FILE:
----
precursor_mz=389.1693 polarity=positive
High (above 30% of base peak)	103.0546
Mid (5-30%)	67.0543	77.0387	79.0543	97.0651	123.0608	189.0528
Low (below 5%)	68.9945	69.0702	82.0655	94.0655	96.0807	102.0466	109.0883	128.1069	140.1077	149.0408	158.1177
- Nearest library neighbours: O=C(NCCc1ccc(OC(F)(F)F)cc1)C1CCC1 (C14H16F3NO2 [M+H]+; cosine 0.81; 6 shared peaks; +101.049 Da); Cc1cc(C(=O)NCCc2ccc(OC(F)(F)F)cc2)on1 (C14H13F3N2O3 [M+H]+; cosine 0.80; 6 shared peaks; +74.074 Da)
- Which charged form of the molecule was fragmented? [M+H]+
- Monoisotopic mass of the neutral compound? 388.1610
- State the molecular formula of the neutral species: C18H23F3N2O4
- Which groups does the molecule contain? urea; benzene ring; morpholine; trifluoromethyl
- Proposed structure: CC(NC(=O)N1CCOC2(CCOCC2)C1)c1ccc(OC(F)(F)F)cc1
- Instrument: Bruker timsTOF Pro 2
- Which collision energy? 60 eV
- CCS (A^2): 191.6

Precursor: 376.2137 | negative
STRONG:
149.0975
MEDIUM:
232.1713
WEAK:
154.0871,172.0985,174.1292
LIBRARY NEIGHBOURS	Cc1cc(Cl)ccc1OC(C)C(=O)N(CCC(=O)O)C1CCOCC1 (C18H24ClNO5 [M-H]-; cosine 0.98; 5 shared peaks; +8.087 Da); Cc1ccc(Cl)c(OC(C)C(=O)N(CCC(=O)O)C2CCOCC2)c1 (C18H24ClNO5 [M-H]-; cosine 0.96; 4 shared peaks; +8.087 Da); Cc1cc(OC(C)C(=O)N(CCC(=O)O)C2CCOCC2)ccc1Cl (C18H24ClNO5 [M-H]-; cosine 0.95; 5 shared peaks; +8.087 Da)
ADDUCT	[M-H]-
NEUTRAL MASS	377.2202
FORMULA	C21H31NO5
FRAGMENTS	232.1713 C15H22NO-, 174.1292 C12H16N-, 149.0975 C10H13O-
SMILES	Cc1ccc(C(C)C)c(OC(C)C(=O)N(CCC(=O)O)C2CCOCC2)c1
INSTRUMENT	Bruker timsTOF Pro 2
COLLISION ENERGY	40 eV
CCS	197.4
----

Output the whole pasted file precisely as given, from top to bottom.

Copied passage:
precursor_mz=389.1693 polarity=positive
High (above 30% of base peak)	103.0546
Mid (5-30%)	67.0543	77.0387	79.0543	97.0651	123.0608	189.0528
Low (below 5%)	68.9945	69.0702	82.0655	94.0655	96.0807	102.0466	109.0883	128.1069	140.1077	149.0408	158.1177
- Nearest library neighbours: O=C(NCCc1ccc(OC(F)(F)F)cc1)C1CCC1 (C14H16F3NO2 [M+H]+; cosine 0.81; 6 shared peaks; +101.049 Da); Cc1cc(C(=O)NCCc2ccc(OC(F)(F)F)cc2)on1 (C14H13F3N2O3 [M+H]+; cosine 0.80; 6 shared peaks; +74.074 Da)
- Which charged form of the molecule was fragmented? [M+H]+
- Monoisotopic mass of the neutral compound? 388.1610
- State the molecular formula of the neutral species: C18H23F3N2O4
- Which groups does the molecule contain? urea; benzene ring; morpholine; trifluoromethyl
- Proposed structure: CC(NC(=O)N1CCOC2(CCOCC2)C1)c1ccc(OC(F)(F)F)cc1
- Instrument: Bruker timsTOF Pro 2
- Which collision energy? 60 eV
- CCS (A^2): 191.6

Precursor: 376.2137 | negative
STRONG:
149.0975
MEDIUM:
232.1713
WEAK:
154.0871,172.0985,174.1292
LIBRARY NEIGHBOURS	Cc1cc(Cl)ccc1OC(C)C(=O)N(CCC(=O)O)C1CCOCC1 (C18H24ClNO5 [M-H]-; cosine 0.98; 5 shared peaks; +8.087 Da); Cc1ccc(Cl)c(OC(C)C(=O)N(CCC(=O)O)C2CCOCC2)c1 (C18H24ClNO5 [M-H]-; cosine 0.96; 4 shared peaks; +8.087 Da); Cc1cc(OC(C)C(=O)N(CCC(=O)O)C2CCOCC2)ccc1Cl (C18H24ClNO5 [M-H]-; cosine 0.95; 5 shared peaks; +8.087 Da)
ADDUCT	[M-H]-
NEUTRAL MASS	377.2202
FORMULA	C21H31NO5
FRAGMENTS	232.1713 C15H22NO-, 174.1292 C12H16N-, 149.0975 C10H13O-
SMILES	Cc1ccc(C(C)C)c(OC(C)C(=O)N(CCC(=O)O)C2CCOCC2)c1
INSTRUMENT	Bruker timsTOF Pro 2
COLLISION ENERGY	40 eV
CCS	197.4